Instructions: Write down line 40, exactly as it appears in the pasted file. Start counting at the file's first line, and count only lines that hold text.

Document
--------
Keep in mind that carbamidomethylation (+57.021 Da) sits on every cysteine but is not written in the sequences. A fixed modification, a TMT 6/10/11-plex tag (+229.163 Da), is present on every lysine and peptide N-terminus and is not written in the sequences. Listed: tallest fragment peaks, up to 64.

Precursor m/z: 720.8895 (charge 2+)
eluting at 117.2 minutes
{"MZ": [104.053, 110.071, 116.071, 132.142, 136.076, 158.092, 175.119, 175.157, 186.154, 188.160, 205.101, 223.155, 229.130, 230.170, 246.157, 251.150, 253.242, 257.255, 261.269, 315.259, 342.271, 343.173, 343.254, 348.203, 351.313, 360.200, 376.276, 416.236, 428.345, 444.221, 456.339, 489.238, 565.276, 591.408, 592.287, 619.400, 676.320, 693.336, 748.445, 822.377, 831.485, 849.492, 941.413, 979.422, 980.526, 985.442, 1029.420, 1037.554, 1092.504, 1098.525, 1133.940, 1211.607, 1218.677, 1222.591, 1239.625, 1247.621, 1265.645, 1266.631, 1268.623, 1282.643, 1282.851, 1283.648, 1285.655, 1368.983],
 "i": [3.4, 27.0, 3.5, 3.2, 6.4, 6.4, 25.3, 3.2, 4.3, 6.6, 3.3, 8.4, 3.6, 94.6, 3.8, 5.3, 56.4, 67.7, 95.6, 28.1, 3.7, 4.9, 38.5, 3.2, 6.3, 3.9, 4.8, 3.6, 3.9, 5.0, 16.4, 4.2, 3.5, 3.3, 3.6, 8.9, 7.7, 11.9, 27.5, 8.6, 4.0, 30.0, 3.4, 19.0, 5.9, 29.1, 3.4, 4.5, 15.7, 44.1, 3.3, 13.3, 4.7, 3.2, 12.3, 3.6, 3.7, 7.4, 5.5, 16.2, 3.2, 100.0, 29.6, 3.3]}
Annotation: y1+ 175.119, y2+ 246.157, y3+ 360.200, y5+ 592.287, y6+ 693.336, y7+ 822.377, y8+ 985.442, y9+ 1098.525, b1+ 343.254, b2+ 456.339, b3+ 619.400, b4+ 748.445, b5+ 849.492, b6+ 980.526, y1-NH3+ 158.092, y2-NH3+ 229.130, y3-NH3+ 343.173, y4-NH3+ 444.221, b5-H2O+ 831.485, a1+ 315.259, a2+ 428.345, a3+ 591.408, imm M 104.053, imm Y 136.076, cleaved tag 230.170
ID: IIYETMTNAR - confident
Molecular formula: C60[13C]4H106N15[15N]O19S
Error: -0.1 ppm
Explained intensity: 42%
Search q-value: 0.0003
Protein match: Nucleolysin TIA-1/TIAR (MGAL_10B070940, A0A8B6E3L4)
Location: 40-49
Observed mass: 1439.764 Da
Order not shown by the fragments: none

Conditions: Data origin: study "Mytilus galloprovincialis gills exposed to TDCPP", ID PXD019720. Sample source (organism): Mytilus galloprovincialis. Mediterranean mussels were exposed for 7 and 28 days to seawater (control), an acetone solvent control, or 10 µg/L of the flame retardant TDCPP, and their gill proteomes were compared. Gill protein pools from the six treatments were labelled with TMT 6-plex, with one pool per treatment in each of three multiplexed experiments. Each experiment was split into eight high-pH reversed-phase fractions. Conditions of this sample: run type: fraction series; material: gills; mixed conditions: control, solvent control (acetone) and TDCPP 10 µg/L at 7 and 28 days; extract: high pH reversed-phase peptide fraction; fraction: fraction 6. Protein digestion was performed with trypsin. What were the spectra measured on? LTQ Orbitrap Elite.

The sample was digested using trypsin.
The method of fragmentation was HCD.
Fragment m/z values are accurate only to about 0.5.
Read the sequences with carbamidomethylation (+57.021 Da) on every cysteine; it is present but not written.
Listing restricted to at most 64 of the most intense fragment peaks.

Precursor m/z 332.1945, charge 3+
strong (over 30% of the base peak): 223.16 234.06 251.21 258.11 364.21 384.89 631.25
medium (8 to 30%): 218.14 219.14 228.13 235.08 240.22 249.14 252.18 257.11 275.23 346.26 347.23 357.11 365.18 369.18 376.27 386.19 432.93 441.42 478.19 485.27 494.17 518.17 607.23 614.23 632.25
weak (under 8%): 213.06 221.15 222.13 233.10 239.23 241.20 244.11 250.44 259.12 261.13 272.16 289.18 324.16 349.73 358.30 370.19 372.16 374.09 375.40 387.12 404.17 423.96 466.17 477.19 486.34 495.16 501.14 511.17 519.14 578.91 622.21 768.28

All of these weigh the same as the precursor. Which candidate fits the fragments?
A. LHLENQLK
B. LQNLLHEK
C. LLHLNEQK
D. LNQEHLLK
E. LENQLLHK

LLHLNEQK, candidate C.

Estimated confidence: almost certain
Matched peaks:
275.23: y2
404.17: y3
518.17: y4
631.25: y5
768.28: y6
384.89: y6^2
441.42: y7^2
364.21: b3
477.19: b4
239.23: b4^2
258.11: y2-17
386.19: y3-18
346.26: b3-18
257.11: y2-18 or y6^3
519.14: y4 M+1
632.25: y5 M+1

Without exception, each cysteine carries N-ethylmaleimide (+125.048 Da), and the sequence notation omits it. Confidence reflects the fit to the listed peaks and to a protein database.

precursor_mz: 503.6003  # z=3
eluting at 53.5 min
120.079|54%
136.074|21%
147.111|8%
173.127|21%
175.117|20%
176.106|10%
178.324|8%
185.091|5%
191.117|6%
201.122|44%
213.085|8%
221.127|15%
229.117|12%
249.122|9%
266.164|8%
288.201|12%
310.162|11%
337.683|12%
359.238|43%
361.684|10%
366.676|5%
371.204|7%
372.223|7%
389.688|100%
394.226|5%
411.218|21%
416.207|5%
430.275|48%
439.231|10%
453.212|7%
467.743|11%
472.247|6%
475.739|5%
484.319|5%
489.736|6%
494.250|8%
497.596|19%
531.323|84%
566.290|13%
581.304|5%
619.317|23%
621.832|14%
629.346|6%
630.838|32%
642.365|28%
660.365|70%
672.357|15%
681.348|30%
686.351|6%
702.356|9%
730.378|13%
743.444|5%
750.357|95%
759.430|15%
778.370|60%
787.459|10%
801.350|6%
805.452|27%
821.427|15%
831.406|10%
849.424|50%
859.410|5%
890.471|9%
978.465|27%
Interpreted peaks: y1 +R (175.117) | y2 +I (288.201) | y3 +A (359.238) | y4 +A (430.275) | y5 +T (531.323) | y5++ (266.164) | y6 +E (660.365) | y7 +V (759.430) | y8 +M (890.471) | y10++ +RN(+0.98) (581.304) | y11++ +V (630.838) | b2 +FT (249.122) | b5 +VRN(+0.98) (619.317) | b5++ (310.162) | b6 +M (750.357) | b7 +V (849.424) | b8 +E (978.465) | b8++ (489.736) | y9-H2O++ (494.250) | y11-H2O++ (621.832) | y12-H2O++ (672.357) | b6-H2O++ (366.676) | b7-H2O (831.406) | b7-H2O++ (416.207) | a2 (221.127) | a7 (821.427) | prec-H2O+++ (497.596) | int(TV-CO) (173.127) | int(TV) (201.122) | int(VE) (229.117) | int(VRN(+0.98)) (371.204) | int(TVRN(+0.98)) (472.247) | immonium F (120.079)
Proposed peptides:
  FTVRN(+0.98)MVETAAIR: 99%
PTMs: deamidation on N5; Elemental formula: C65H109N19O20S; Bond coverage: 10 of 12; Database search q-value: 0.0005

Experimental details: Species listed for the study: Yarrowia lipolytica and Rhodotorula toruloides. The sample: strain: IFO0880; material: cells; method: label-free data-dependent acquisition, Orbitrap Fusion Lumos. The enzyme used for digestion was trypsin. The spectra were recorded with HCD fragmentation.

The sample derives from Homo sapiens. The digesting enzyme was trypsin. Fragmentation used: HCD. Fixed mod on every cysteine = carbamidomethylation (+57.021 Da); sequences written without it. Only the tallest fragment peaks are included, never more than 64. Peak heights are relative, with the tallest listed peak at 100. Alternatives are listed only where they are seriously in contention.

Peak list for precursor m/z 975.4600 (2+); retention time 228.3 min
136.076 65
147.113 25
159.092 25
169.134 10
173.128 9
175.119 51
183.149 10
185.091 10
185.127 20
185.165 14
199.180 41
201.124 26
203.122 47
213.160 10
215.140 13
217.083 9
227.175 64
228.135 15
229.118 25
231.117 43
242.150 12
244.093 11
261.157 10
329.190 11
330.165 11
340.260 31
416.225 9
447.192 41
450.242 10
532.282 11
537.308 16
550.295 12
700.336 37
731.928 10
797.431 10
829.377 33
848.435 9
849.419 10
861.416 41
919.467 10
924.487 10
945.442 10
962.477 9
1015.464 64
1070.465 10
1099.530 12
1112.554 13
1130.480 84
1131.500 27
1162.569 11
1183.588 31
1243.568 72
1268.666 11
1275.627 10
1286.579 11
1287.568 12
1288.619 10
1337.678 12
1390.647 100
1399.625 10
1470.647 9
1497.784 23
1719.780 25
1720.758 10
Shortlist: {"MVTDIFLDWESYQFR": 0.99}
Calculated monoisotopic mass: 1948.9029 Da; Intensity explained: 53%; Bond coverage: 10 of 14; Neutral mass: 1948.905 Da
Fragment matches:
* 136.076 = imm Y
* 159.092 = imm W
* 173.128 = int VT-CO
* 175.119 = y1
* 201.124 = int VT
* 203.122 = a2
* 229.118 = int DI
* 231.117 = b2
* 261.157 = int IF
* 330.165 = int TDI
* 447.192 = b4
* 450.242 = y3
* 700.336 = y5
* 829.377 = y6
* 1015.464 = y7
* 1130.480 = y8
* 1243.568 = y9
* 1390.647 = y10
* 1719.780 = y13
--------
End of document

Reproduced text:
384.89: y6^2